Chapter 12

IN THE EVENING Prince Andrey and Pierre got into the coach and drove to Bleak Hills. Prince Andrey watched Pierre and broke the silence from time to time with speeches that showed he was in a good humour.

Pointing to the fields, he told him of the improvements he was making in the management of his land.

Pierre preserved a gloomy silence, replying only by monosyllables, and apparently plunged in his own thoughts.

Pierre was reflecting that Prince Andrey was unhappy, that he was in error, that he did not know the true light, and that he ought to come to his aid; enlighten him and lift him up. But as soon as he began to deliberate on what he would say, he foresaw that Prince Andrey with one word, one argument, would annihilate everything in his doctrine; and he was afraid to begin, afraid of exposing his most cherished and holiest ideas to possible ridicule.

“No, what makes you think so?” Pierre began all at once, lowering his head and looking like a butting bull; “what makes you think so? You ought not to think so.”

“Think so, about what?” asked Prince Andrey in surprise.

“About life. About the destination of man. It can’t be so. I used to think like that, and I have been saved, do you know by what?—freemasonry. No, you must not smile. Freemasonry is not a religious sect, nor mere ceremonial rites, as I used to suppose; freemasonry is the best, the only expression of the highest, eternal aspects of humanity.” And he began expounding to Prince Andrey freemasonry, as he understood it.

He said that freemasonry is the teaching of Christianity, freed from its political and religious fetters; the teaching of equality, fraternity, and love.

“Our holy brotherhood is the only thing that has real meaning in life; all the rest is a dream,” said Pierre. “You understand, my dear fellow, that outside this brotherhood all is filled with lying and falsehood, and I agree with you that there’s nothing left for an intelligent and good-hearted man but, like you, to get through his life, only trying not to hurt others. But make our fundamental convictions your own, enter into our brotherhood, give yourself up to us, let us guide you, and you will at once feel yourself, as I felt, a part of a vast, unseen chain, the origin of which is lost in the skies,” said Pierre, looking straight before him.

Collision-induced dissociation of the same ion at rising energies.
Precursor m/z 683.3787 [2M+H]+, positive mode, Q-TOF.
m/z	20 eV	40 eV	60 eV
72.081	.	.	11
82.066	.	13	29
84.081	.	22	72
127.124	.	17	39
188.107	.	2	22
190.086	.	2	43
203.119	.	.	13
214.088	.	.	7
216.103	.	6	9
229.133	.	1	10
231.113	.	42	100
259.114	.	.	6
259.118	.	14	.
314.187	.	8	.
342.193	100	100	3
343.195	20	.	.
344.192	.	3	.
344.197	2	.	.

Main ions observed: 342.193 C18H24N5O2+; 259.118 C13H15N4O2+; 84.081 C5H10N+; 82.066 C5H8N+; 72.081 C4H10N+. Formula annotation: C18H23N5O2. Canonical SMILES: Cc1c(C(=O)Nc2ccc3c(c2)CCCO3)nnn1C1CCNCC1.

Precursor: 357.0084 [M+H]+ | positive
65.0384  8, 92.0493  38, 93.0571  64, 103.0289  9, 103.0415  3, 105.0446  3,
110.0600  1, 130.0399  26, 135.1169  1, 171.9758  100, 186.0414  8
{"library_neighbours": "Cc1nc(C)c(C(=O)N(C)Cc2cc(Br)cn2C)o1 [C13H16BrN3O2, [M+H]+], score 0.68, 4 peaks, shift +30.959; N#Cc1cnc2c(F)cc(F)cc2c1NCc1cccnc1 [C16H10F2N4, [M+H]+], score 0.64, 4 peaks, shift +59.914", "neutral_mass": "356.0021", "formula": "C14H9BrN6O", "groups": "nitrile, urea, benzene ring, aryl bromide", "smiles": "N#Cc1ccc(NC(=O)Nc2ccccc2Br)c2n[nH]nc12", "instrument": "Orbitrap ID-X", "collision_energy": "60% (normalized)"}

Prince Andrey listened to Pierre’s words in silence. Several times he did not catch words from the noise of the wheels, and he asked Pierre to repeat what he had missed. From the peculiar light that glowed in Prince Andrey’s eyes, and from his silence, Pierre saw that his words were not in vain, that Prince Andrey would not interrupt him nor laugh at what he said.

They reached a river that had overflowed its banks, and had to cross it by a ferry. While the coach and horses waited they crossed on the ferry. Prince Andrey with his elbow on the rail gazed mutely over the stretch of water shining in the setting sun.

“Well, what do you think about it?” asked Pierre. “Why are you silent?”

“What do I think? I have heard what you say. That’s all right,” said Prince Andrey. “But you say, enter into our brotherhood, and we will show you the object of life and the destination of man, and the laws that govern the universe. But who are we?—men? How do you know it all? Why is it I alone don’t see what you see? You see on earth the dominion of good and truth, but I don’t see it.”

Pierre interrupted him. “Do you believe in a future life?” he asked.

“In a future life?” repeated Prince Andrey.

  By PanEris using Melati.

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